Charity Navigator gave Adopt-a-Classroom four stars last year.  You can find them at adoptaclassroom.org.

Kiva Surprise

Kiva - loans that change lives

One of the fun things about Kiva is that nice little surprise of, “Your loan has been repaid!”  My last loan was made to a lady in Senegal who, instead of repaying in increments, repaid in one lump sum at the end of the lending period.

So I went back online to find a new borrower.  And there are plenty.

I started simply reviewing the list as Kiva has it sorted.  Then I sorted for women.  You might find it unreasonable that I am only want to lend to women, but empowering women is a big part of the reason that I participate and if you don’t like it then you can go online and lend some money to a man.
(Incidentally, my other outstanding Kiva loan is to a man.  I wanted to jump in when Kiva started lending in the U.S. and the women in the program were already fully funded.)

Then I looked at different parts of the world.  My first loan was to a lady in Paraguay and the second was a lady in Samoa.  I found several that appeal to me in Cambodia and settled on a lady named Sophat.  Her husband is a teacher and she tends to their farm, planting vegetables to sell for a profit.  Her loan is for the purpose of purchasing a hand tractor to plow the land.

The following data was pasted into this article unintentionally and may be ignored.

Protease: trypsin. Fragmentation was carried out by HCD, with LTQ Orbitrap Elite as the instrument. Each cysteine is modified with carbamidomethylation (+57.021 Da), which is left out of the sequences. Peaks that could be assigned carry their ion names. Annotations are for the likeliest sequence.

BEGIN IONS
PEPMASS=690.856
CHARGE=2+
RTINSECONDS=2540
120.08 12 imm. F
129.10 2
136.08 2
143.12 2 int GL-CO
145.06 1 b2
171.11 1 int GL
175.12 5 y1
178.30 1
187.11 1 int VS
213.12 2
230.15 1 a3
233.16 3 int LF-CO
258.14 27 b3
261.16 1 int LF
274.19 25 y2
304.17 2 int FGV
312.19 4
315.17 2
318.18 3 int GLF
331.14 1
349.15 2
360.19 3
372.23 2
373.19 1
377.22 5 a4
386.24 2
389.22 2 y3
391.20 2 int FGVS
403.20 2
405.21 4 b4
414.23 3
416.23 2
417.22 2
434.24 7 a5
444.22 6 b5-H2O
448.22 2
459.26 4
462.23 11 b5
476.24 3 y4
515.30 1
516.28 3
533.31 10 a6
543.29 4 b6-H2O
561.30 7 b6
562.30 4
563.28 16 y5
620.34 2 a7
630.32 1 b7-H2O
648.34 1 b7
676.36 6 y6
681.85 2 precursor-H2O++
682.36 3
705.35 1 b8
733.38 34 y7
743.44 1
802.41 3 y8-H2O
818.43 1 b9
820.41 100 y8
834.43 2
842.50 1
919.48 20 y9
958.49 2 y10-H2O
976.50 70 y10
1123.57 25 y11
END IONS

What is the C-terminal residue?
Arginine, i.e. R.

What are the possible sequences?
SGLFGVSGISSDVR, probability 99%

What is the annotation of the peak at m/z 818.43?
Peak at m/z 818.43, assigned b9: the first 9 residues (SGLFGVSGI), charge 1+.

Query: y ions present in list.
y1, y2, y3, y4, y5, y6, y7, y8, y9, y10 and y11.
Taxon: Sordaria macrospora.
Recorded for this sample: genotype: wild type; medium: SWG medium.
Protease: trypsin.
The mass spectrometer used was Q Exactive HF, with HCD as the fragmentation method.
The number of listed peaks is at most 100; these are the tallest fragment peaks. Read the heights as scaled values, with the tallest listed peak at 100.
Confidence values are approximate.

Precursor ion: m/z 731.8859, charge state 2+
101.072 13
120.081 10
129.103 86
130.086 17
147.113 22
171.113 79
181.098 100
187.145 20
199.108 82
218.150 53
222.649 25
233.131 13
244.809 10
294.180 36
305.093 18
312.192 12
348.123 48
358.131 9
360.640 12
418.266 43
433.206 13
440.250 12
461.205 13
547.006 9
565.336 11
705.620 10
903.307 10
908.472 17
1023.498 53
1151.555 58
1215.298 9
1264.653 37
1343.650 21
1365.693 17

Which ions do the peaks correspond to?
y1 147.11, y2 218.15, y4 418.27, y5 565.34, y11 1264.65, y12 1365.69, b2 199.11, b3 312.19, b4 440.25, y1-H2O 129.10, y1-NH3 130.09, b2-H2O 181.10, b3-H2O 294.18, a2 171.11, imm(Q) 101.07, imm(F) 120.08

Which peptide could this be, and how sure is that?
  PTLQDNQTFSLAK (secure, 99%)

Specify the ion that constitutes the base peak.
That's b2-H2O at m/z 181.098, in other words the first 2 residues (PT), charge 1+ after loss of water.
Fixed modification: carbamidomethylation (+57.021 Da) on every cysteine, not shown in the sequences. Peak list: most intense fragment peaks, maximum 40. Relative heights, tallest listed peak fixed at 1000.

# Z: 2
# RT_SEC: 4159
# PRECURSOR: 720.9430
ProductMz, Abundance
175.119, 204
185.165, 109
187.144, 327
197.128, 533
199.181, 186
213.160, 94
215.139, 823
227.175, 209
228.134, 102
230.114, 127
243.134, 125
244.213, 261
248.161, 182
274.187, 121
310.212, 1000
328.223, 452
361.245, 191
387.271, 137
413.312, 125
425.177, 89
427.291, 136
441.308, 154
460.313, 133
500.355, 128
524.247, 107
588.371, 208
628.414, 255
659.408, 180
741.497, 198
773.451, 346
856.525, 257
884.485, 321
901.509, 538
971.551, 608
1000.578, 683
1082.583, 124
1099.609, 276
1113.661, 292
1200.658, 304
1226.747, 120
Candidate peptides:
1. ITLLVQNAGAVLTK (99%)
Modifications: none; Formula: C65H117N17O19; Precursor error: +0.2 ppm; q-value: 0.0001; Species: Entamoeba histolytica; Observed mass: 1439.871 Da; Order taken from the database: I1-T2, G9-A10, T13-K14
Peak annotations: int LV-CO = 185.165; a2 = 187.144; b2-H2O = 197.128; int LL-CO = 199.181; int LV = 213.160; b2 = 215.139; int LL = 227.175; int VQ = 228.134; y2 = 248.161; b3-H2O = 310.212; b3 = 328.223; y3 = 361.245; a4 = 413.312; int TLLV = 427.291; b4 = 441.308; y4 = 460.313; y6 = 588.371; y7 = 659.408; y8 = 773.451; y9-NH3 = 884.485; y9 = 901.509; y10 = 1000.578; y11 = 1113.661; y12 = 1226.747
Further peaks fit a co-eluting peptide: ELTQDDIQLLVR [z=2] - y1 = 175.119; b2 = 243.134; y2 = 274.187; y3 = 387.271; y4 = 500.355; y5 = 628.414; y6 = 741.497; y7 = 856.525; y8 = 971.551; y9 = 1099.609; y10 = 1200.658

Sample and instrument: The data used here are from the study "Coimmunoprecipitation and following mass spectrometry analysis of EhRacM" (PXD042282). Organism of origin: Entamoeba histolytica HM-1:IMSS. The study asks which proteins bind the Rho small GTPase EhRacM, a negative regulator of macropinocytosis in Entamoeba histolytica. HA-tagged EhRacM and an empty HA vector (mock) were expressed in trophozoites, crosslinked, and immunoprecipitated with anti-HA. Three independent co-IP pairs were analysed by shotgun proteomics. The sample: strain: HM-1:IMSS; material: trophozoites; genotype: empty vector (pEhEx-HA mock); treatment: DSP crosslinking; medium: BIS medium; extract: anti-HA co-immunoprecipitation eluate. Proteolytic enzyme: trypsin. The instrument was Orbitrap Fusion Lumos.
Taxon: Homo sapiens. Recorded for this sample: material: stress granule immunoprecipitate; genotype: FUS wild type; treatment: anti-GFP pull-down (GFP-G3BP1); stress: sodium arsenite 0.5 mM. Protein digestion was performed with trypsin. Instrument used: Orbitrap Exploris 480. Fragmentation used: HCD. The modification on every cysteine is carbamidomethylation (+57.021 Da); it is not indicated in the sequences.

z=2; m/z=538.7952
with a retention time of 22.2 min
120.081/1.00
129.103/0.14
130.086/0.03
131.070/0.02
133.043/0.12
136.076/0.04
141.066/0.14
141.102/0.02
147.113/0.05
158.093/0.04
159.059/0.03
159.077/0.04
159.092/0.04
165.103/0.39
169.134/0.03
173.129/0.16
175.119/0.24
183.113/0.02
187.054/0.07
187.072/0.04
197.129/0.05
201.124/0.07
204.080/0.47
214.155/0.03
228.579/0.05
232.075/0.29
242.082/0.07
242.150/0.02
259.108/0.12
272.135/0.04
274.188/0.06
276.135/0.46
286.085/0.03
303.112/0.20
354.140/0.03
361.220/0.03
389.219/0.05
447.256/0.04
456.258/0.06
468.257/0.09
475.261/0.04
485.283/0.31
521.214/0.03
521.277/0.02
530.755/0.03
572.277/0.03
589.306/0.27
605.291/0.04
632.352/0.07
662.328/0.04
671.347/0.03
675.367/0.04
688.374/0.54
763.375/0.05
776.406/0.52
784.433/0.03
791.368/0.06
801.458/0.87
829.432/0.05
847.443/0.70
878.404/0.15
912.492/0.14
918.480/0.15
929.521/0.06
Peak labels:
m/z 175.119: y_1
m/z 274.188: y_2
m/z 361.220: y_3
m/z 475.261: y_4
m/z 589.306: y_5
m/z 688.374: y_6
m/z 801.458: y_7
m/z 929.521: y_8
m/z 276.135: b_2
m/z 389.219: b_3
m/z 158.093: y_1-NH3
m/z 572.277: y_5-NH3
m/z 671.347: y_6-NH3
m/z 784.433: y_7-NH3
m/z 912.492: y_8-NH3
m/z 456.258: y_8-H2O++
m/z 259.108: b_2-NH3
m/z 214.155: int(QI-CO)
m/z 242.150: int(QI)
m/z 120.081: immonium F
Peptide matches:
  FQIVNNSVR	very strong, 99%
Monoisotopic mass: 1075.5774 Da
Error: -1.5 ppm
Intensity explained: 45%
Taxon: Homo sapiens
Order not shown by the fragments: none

If you are interested in the work Kiva is doing, please visit the website.

P.S.  In the time it took me to write this blog, Sophat was fully funded!

First Groupon

I joined Groupon a few months ago, and just made my first purchase.  At lunch today, a friend asked me about the process, so I figured I ought to write about it.


You register at the website.  Then Groupon informs you, by e-mail, of deals with businesses in the area.  You can also search the website if you are looking for something in particular.  It seems to me that many of the best ones are for restaurants and other personal services.

Chapter 1:

I received an e-mail saying that Asha Salon and Spa has an offer.  One hour massage and half hour facial for $82.


Asha is not my regular place by any stretch.  It is a very nice Aveda establishment, but rather pricey for my needs.  This deal was basically 50% off.  The catch with Groupon is that you pay for the service up front.  So there was no way I was waiting more than a billing cycle for my appointments.

After taking my credit card information, Groupon sent me an e-mail with an order number and redemption code.  It had a link to redeem it and was also printable.